Pound and crush the garlic with a pinch of salt to a paste in a mortar, or chop finely using the flat part of your knife to crush the garlic and salt into a smooth paste. This may take a few minutes but it is essential that the garlic is perfectly smooth and that no chucks remain before starting to make the alioli. Transfer to a bowl, add the egg yolks and whisk to blend. Still whisking, slowly pour in a quarter of the olive oil, a few drops at a time, until the sauce starts to acquire some body, and then pour in the rest of the olive oil in a slow, steady stream, until it becomes a creamy thick sauce. To finish, add in the lemon juice, plus an extra squeeze of lemon juice to taste, and the hot water. Stir well and serve. If not serving right away, store in the refrigerator and consume within 2 days.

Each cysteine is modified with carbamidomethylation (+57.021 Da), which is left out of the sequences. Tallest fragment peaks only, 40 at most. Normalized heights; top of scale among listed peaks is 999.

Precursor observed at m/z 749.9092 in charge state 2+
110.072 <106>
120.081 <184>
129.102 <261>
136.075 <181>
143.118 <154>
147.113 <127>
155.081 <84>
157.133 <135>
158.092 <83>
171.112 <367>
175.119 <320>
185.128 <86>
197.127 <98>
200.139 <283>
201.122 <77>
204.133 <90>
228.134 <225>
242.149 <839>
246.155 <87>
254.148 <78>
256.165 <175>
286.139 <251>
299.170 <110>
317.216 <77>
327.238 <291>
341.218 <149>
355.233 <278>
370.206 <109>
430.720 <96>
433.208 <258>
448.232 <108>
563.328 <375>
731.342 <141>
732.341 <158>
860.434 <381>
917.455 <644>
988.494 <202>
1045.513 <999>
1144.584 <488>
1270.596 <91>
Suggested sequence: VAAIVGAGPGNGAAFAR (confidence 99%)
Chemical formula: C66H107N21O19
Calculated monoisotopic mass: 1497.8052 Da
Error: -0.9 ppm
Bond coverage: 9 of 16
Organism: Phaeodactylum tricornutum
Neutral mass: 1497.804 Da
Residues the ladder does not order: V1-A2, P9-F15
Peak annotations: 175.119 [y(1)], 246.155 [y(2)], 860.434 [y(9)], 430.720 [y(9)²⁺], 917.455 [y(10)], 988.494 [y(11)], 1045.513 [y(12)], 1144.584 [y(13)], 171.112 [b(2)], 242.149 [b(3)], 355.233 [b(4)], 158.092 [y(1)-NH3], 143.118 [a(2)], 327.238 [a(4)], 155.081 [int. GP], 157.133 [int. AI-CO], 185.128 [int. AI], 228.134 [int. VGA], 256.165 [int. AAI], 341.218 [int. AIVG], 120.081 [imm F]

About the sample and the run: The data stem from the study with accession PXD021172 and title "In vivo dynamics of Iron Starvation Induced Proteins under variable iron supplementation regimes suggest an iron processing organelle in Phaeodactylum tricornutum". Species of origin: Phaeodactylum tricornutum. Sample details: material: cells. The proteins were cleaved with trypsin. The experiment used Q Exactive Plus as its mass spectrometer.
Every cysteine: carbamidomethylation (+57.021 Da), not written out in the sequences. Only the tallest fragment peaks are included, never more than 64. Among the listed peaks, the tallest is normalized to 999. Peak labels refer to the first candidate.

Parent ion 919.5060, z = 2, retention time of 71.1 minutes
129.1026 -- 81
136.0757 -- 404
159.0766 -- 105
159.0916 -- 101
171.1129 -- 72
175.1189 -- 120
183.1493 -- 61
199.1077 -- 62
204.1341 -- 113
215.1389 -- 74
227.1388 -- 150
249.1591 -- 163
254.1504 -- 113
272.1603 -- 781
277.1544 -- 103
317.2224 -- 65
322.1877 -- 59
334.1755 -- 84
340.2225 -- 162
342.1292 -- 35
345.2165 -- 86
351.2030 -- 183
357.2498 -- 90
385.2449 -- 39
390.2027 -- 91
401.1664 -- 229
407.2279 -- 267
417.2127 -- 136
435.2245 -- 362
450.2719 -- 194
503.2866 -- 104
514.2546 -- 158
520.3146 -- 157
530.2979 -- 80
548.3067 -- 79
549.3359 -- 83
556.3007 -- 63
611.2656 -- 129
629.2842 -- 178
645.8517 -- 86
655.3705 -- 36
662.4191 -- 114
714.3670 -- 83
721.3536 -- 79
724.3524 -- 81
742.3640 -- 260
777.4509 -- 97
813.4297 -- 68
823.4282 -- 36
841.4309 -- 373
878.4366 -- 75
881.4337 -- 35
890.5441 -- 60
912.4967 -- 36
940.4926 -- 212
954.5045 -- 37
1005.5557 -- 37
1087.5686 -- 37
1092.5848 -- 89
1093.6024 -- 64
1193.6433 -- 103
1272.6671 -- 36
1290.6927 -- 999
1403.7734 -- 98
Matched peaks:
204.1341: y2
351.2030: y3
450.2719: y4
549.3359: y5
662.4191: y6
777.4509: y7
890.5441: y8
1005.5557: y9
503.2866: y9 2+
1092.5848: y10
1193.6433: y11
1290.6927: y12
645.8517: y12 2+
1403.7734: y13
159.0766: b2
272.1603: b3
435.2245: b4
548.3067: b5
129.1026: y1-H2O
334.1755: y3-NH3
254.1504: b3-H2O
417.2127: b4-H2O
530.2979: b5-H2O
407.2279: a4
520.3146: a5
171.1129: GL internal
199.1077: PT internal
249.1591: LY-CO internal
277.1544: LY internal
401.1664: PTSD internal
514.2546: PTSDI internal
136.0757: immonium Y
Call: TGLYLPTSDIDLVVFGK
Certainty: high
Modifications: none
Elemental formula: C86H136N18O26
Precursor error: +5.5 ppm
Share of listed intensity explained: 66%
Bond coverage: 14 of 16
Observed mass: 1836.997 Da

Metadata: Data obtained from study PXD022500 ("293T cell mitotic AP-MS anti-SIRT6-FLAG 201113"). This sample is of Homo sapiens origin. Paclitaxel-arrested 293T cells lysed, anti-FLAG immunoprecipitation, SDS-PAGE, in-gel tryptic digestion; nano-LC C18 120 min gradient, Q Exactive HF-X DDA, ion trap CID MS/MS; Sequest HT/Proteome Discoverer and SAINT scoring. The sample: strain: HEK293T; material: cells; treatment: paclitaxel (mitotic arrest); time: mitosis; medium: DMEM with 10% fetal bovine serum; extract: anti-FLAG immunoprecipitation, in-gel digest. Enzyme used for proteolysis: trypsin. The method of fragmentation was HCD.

Food Network Kitchens suggest caution in consuming raw and lightly-cooked eggs due to the risk of Salmonella or other food-borne illness. To reduce this risk, we recommend you use only fresh, properly-refrigerated, clean, grade A or AA eggs with intact shells, and avoid contact between the yolks or whites and the shell. For recipes that call for eggs that are raw or undercooked when the dish is served use shell eggs that have been treated to destroy Salmonella, by pasteurization or another approved method.
Cook's Notes: Ensure all of your ingredients are at room temperature to make this recipe.
If you want to tame the flavor of raw garlic, blanch the garlic for a couple of minutes in boiling water or you can substitute sweet smoky roasted garlic, instead of raw.
You can also add almost anything to flavor this alioli, like fresh herbs, other citrus juice, olive tapenade, sundried tomato paste, grainy mustard, miso paste (omit the salt in the recipe, if using miso) and even brandy...